Catwoman is a fictional character associated with DC Comics' Batman franchise. Historically a supervillain, the character was created by Bill Finger and Bob Kane, partially inspired by Kane's second cousin by marriage, Ruth Steel. Kane, a frequent movie goer also mentioned that Jean Harlow was a model for the design. The character first appeared as The Cat in "Batman" #1 (Spring, 1940). The code name Cat-Woman (sic), and the first of her cat-suits were introduced in issue #2. Her civilian identity of Selina Kyle was introduced in subsequent appearances.
The character had regular appearances in the Batman titles for much of the Golden Age, as both as a villain, and as a reformed criminal (or at least attempting to reform.) She disappeared from the franchise for over a decade in "Detective Comics" #211 (September, 1954), for fears that her depiction violated the recently introduced Comics Code. In 1966, over a decade later, the character was revived for the Batman television series.
The character turned popular again and revival in the comic books soon followed. Starting with "Superman's Girl Friend Lois Lane" #70 (November, 1966). Where she uses magic to turn Superman into a cat. Lois Lane then gets to fight Catwoman to rescue her love interest. Regular adventures of this version continued to the 1980s. With an Earth-One version of Catwoman firmly established, the DC staff then reintroduced the original as part of the Earth-Two Alternate Universe. Or at least its backstory. According to "DC Super-Stars" #17 (November, 1977), the Golden Age Catwoman eventually married Batman. She was killed while performing One Last Job. Her daughter Helena Wayne, donned the cape of the Huntress to avenge her death.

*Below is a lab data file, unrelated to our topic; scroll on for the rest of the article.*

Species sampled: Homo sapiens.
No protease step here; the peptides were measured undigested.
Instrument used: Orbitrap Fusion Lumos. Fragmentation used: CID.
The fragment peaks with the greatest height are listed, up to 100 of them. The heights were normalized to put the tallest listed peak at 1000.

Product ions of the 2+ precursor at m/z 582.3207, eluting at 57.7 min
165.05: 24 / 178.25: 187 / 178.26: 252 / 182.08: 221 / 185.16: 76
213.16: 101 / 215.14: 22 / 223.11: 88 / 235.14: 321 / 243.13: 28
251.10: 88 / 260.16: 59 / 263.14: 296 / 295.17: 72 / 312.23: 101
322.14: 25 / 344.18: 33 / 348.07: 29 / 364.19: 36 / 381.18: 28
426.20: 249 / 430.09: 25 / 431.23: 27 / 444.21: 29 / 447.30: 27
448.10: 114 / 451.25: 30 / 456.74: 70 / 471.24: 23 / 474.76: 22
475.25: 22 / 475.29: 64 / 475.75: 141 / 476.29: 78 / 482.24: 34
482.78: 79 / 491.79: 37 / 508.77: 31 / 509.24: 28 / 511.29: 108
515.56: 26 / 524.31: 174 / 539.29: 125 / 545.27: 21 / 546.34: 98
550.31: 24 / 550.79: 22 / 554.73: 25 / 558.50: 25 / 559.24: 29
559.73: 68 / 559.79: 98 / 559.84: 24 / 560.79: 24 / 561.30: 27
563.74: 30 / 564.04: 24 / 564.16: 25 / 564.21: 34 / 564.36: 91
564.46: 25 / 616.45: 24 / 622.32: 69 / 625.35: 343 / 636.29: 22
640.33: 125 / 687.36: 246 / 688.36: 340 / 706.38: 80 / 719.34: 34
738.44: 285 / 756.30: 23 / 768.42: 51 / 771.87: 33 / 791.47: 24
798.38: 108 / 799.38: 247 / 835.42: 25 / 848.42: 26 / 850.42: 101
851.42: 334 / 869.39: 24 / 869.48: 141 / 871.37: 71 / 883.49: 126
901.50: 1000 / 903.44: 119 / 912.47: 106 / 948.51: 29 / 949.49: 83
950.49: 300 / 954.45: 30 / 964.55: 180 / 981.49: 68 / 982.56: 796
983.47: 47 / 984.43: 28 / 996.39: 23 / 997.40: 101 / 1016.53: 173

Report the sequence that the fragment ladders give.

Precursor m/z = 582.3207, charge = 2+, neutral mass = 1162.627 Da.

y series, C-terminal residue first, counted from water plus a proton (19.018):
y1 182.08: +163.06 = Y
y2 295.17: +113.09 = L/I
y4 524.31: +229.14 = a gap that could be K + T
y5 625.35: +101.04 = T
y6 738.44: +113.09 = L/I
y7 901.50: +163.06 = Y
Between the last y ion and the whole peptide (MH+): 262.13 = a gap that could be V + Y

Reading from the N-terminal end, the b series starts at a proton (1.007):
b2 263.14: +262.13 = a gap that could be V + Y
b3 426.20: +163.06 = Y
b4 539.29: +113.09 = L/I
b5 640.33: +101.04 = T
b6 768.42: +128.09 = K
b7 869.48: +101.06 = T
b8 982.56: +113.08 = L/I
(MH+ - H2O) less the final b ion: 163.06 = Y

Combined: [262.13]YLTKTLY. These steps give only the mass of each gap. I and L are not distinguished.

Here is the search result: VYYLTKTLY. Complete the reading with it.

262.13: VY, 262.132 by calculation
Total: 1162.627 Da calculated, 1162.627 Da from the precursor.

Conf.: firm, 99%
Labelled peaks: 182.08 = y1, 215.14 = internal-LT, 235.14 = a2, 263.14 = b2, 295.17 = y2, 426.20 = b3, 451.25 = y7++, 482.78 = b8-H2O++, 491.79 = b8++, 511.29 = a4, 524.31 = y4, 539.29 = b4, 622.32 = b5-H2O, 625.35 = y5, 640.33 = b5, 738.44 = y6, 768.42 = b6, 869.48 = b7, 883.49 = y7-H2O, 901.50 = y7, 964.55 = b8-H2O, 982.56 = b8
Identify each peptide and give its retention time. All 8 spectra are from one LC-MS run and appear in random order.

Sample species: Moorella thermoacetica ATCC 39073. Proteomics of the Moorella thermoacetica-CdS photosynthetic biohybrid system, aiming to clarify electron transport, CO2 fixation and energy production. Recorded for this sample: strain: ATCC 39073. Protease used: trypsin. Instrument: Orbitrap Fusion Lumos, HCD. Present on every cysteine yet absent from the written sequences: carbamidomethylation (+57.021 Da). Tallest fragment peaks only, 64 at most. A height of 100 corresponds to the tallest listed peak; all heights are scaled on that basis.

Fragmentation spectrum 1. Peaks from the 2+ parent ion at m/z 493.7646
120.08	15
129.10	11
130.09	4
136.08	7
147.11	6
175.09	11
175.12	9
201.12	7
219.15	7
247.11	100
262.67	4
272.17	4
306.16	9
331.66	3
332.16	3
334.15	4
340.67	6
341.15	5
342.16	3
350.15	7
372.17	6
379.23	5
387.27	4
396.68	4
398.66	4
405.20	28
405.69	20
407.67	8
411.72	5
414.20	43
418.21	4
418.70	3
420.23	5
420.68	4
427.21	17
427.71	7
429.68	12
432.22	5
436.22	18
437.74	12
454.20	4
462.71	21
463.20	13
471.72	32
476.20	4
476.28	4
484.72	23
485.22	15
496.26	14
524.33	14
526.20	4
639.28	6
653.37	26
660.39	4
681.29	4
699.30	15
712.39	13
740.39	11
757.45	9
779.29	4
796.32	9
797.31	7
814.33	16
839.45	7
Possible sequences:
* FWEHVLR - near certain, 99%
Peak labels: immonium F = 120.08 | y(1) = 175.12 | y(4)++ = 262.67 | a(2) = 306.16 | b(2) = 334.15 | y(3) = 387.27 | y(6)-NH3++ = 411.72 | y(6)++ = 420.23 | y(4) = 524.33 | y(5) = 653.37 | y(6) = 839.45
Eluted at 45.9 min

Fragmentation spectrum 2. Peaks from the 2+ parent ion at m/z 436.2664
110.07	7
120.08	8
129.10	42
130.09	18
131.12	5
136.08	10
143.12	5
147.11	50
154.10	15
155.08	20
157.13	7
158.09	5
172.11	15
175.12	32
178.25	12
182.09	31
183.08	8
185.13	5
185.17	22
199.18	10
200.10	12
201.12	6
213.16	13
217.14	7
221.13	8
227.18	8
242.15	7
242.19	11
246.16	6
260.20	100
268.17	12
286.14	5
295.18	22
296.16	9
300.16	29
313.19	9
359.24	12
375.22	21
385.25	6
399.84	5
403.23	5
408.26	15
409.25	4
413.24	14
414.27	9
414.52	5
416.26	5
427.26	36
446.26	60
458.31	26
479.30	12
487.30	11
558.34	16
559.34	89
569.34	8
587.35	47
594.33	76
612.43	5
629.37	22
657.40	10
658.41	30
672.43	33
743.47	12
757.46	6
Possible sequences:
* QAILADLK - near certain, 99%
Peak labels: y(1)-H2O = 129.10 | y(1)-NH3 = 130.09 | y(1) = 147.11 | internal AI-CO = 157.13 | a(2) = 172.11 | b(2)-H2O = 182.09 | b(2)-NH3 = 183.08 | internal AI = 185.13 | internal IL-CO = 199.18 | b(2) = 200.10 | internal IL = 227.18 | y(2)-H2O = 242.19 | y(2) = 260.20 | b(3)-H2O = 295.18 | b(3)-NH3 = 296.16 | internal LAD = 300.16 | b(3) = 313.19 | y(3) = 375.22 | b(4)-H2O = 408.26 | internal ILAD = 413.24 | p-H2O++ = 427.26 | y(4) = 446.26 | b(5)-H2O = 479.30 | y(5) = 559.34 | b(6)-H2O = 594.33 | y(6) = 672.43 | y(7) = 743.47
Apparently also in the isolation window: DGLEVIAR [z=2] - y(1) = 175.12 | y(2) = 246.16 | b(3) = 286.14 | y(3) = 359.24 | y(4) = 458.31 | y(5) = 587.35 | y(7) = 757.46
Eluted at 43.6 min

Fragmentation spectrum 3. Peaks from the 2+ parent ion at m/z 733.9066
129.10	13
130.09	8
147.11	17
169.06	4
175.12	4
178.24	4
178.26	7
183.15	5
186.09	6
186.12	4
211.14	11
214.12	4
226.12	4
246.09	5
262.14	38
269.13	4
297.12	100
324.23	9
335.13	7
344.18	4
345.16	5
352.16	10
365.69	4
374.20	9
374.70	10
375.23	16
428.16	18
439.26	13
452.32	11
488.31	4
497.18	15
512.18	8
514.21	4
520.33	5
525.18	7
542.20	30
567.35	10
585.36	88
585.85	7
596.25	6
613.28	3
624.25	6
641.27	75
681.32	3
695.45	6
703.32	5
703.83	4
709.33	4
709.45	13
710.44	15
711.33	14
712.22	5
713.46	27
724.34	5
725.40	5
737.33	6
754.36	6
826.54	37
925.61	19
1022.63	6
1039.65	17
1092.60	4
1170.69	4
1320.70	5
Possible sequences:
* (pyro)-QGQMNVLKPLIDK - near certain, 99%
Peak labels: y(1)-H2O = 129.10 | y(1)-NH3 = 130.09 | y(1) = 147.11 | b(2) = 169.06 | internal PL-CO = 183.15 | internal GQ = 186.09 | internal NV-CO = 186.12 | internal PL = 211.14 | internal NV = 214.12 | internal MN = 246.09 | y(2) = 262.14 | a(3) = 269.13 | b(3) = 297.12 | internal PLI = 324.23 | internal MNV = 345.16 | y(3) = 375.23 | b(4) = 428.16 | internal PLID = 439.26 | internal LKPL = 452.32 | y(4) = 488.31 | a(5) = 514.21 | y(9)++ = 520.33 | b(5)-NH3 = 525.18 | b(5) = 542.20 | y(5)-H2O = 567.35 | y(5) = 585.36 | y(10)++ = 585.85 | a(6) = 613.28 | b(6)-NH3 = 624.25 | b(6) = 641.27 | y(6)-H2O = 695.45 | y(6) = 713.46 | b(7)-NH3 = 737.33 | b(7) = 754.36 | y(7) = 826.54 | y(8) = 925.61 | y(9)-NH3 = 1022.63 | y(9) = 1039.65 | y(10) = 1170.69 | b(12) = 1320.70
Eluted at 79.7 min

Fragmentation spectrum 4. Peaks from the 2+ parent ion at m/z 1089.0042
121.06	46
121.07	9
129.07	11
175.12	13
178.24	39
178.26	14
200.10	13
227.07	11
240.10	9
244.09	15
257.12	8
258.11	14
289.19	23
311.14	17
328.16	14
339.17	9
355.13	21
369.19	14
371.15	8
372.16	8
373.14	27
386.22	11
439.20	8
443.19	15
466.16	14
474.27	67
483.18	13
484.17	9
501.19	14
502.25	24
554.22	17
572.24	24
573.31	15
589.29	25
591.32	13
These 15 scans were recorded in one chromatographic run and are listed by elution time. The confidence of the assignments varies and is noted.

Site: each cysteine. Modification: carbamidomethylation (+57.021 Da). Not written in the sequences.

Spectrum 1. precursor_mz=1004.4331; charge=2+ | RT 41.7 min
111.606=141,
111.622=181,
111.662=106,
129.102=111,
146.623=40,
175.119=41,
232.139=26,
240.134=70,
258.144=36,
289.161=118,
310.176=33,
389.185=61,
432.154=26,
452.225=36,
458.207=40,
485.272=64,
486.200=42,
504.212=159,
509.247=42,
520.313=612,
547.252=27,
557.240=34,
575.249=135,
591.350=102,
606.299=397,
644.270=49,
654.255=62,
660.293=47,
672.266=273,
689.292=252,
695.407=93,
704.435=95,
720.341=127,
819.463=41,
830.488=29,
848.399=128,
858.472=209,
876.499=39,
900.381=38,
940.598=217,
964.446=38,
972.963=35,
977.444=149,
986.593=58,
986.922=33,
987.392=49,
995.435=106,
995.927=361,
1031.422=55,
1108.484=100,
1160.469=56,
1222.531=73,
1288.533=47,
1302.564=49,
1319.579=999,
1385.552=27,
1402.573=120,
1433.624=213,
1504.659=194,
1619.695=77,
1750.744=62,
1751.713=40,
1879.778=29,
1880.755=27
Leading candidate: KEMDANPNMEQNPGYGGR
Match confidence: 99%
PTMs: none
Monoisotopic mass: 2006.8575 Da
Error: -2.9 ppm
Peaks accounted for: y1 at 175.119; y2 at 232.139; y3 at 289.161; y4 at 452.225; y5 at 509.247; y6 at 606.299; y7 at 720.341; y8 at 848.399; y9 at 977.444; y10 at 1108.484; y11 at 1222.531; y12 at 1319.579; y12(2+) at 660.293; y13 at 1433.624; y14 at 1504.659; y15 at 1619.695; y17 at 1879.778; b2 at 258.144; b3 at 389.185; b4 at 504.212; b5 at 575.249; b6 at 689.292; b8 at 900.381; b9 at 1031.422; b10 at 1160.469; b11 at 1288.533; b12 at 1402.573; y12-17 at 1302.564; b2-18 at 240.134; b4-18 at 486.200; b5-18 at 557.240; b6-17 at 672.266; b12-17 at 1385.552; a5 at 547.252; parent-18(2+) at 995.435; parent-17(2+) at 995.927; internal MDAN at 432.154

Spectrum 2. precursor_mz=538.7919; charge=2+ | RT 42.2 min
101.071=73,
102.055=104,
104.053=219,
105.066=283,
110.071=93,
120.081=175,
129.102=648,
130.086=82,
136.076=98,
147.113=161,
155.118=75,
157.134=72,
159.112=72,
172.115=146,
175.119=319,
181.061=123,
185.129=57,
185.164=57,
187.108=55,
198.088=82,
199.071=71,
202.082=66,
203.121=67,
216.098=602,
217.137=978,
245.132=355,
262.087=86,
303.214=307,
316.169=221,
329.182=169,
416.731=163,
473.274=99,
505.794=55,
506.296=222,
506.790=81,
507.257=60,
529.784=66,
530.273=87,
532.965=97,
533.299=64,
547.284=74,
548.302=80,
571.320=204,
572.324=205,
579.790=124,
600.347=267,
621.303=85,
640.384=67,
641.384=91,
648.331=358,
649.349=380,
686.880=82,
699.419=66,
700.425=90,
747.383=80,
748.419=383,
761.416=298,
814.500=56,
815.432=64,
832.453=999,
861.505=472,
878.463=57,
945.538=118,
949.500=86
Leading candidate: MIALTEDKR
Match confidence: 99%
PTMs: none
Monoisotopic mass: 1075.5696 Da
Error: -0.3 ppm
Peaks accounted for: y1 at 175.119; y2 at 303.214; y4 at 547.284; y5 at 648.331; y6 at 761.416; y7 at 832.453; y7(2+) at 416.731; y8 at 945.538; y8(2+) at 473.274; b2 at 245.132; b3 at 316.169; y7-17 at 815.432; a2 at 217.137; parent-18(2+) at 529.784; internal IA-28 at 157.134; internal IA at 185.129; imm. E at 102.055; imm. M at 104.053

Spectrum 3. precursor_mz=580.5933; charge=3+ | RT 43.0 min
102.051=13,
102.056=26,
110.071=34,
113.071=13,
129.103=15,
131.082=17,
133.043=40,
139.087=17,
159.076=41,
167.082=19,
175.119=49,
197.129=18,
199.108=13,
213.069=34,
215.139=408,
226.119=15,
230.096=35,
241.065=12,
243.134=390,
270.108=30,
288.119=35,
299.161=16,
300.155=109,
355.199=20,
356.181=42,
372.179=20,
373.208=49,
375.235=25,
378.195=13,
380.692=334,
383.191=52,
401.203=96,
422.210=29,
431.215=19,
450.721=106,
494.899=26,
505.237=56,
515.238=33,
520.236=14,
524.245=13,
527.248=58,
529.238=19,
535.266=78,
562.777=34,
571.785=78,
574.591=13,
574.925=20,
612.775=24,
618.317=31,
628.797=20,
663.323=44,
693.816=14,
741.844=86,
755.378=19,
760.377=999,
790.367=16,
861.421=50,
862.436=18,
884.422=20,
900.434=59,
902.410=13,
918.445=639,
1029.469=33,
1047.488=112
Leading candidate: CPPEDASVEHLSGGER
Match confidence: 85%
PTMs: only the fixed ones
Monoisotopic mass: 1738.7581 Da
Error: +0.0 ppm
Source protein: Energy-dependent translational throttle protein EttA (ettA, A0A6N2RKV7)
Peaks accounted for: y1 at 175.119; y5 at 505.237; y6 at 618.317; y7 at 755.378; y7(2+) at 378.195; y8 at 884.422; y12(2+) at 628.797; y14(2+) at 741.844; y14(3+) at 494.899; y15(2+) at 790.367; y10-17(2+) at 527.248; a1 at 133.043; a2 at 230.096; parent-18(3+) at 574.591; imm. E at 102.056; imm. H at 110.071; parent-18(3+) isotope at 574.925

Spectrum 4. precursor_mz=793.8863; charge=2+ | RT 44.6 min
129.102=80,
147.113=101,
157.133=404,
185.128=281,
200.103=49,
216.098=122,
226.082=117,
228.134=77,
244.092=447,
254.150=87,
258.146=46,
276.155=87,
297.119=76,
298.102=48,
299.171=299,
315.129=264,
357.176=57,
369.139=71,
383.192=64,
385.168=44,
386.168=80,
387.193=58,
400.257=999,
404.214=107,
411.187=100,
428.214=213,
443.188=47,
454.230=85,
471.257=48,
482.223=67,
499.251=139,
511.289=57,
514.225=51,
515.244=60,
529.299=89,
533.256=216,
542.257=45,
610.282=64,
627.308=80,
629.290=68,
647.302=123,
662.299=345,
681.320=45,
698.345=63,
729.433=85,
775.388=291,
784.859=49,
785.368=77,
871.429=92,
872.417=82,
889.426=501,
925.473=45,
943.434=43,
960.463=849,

Post-Crisis, Catwoman got a revamp in the Batman: Year One storyline (1987), which established a new background for Selina. As a former prostitute who learned martial arts and the art of burglary to improve her life. She got a mini-series of her own in 1989. Then a regular Catwoman series started in September, 1993. From the 1990s until 2008, Catwoman featured in an eponymous series that cast her as an anti-hero rather than a supervillain. In 2009 this was replaced with a Gotham City Sirens title that put her in a morally-ambiguous team with Poison Ivy and Harley Quinn. In 2011 this was dropped and a new ongoing Catwoman title began as part of the New 52 universe-wide revamp.
The character has been one of Batman's most enduring love interests, and is arguably the closest to being his equal. Many modern writers have also interpreted her activities and costumed identity as a response to a history of abuse.
- Abusive Parents
- Action Girl: One of the earliest examples thereof in comics.
- Animal-Themed Superbeing
- Anti-Villain: One of the earliest examples thereof. Mixes traits of all types.
- Anti-Hero: All of her heroic appearances have elements of this. Is a type IV, falling on V sometimes. Yeah, Catwoman is kind of... complicated.
- Arbitrary Skepticism: Catwoman has difficulty believing her sister is possessed by a demon.
- Badass Normal
- Becomes a Badass Abnormal in DC vs. Mortal Kombat.